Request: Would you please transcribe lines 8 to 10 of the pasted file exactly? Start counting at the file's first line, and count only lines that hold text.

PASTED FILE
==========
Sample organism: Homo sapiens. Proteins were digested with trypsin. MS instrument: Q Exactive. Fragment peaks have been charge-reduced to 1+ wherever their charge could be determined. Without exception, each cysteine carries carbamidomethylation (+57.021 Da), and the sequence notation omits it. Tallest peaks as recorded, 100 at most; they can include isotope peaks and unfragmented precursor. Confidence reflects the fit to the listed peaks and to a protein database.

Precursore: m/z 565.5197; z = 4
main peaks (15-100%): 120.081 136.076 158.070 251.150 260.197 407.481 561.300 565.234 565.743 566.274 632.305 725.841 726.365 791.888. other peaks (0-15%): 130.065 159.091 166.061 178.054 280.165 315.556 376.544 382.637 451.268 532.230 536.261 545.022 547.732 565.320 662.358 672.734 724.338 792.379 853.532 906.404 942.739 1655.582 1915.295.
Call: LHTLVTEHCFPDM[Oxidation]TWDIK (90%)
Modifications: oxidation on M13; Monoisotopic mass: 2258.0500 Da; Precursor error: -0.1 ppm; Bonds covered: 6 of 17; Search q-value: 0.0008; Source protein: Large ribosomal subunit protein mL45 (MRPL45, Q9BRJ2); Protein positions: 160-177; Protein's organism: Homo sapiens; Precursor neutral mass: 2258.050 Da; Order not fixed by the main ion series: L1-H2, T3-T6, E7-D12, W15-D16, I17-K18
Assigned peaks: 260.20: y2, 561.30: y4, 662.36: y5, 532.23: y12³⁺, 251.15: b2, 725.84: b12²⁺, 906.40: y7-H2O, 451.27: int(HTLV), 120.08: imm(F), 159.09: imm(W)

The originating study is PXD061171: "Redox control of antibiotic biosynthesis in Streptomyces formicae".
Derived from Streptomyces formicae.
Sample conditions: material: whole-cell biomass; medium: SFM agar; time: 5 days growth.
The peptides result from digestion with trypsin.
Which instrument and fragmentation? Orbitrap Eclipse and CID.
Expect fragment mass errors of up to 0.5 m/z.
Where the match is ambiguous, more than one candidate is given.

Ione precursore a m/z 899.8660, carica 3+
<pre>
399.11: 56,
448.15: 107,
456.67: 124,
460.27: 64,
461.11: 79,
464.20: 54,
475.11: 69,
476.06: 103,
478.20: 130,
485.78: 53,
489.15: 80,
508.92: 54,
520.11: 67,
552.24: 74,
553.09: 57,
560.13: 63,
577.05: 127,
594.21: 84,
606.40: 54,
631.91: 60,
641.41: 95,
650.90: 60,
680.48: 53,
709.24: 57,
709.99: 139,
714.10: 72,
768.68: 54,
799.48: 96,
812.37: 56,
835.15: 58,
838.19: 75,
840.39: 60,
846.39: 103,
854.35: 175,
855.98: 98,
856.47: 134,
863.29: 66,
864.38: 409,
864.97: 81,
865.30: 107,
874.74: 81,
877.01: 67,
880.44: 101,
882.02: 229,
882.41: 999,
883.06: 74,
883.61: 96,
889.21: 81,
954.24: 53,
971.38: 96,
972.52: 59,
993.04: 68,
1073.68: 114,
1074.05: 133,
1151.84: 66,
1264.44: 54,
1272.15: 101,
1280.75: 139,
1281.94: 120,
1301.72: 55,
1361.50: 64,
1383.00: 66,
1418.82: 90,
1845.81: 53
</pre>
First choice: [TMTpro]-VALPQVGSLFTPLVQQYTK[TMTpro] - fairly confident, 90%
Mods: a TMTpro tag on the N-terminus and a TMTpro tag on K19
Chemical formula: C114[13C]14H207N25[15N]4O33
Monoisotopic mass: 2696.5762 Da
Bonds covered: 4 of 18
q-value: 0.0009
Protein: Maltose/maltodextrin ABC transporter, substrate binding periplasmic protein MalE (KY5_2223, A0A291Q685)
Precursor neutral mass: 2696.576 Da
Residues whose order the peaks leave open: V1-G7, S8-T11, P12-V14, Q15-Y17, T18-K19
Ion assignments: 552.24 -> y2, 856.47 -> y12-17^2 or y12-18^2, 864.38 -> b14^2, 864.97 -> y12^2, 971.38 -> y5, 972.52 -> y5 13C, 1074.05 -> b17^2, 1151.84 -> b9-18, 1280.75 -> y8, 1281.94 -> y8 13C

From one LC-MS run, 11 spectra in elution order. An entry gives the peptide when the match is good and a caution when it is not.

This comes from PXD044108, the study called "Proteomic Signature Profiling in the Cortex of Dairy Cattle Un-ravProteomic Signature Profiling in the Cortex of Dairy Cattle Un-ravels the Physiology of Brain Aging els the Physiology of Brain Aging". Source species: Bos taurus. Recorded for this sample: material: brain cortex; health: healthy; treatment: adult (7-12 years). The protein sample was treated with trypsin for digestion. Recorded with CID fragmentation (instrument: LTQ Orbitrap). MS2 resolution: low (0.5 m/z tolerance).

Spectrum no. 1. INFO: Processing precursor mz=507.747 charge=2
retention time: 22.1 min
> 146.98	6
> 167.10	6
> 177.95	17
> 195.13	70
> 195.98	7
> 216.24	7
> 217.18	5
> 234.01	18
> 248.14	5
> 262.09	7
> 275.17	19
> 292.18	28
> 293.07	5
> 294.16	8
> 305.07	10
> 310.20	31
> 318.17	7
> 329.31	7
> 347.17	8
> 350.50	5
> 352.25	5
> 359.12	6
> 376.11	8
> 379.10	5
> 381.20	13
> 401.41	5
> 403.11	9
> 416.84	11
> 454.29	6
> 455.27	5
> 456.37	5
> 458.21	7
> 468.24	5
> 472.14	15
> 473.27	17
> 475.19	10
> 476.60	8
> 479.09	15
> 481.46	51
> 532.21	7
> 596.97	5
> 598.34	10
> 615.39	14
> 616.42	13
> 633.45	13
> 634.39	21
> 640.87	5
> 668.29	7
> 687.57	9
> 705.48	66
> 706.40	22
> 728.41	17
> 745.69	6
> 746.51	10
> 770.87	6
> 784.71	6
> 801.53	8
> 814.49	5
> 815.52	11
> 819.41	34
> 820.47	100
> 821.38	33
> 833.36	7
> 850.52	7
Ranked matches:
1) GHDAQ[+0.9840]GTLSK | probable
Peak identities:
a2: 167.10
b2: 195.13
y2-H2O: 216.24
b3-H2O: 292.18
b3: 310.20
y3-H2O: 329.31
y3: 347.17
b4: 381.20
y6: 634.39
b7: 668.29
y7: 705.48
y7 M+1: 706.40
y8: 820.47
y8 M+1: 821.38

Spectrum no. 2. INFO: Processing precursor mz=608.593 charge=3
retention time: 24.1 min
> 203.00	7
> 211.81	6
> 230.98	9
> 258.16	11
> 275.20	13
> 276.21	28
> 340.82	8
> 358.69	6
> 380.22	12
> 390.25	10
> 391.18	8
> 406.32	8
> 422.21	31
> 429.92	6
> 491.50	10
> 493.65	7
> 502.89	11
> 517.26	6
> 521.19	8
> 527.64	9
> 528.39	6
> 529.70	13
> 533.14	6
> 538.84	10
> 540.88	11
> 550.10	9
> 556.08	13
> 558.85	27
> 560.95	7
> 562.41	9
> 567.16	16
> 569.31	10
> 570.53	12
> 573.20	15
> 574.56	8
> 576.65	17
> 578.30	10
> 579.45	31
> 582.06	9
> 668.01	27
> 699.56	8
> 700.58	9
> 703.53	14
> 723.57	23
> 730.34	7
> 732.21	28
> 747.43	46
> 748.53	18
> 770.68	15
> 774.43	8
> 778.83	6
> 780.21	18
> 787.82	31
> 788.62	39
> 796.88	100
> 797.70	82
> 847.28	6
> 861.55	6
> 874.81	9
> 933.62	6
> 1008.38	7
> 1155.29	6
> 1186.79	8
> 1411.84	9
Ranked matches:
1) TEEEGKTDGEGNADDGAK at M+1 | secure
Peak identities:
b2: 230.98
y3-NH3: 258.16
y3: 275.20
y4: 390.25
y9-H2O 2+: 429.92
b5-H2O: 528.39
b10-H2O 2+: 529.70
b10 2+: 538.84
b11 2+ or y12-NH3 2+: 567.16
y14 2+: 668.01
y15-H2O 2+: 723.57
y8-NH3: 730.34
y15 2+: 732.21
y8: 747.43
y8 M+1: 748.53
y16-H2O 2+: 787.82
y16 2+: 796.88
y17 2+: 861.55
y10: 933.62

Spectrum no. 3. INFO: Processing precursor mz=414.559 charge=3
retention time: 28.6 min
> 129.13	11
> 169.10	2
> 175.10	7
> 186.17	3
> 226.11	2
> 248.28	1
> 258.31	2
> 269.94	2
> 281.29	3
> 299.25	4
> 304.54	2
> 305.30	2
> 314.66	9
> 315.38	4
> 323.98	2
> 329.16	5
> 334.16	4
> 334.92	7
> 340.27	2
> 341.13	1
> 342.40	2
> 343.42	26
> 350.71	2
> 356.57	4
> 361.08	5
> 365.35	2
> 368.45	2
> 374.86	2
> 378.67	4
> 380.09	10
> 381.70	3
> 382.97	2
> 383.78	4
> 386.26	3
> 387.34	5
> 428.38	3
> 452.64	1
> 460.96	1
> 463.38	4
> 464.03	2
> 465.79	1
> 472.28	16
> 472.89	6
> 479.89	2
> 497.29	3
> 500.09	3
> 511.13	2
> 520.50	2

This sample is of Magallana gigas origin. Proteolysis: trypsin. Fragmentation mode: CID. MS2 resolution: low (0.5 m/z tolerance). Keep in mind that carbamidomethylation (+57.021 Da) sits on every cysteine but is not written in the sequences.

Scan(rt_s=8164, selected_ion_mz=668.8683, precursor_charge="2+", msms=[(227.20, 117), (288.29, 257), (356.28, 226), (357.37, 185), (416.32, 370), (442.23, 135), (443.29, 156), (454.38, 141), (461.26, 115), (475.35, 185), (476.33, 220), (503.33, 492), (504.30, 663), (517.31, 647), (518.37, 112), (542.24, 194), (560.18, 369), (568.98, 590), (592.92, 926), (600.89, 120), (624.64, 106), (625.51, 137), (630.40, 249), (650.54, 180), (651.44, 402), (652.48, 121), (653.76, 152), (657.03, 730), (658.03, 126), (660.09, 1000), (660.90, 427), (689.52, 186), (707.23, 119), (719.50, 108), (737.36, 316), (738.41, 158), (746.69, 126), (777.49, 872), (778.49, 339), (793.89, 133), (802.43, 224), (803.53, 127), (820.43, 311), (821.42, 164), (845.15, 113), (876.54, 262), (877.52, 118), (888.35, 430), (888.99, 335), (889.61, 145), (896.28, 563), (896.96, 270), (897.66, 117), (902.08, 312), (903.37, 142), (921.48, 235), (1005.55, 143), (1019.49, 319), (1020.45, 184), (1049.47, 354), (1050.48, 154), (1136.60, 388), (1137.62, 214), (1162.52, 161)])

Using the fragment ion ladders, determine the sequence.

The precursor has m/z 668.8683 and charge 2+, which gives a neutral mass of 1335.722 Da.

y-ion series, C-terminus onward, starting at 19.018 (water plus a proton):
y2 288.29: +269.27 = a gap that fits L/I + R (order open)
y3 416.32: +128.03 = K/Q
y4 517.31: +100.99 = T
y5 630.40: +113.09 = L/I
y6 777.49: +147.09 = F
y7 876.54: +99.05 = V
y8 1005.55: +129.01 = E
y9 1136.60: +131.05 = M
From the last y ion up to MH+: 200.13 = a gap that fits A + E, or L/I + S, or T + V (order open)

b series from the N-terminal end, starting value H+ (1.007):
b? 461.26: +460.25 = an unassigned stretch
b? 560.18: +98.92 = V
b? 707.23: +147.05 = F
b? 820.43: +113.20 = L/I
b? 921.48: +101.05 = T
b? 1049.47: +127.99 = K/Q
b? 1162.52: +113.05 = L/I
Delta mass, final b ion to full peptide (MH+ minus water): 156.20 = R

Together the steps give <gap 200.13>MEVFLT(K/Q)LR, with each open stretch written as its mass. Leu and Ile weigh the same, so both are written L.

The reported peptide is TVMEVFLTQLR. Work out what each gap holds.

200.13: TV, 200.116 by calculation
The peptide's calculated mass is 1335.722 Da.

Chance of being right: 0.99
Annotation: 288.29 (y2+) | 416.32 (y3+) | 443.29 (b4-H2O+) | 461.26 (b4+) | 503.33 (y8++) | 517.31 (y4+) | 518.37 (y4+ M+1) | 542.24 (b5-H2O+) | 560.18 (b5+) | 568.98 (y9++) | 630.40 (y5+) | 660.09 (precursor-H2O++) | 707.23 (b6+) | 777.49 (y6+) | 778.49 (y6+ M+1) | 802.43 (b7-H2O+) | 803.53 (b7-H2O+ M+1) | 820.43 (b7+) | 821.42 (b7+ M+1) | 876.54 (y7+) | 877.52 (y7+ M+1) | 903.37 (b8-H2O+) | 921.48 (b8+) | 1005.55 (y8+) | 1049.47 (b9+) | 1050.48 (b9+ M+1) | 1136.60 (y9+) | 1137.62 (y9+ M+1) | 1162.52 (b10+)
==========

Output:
Derived from Streptomyces formicae.
Sample conditions: material: whole-cell biomass; medium: SFM agar; time: 5 days growth.
The peptides result from digestion with trypsin.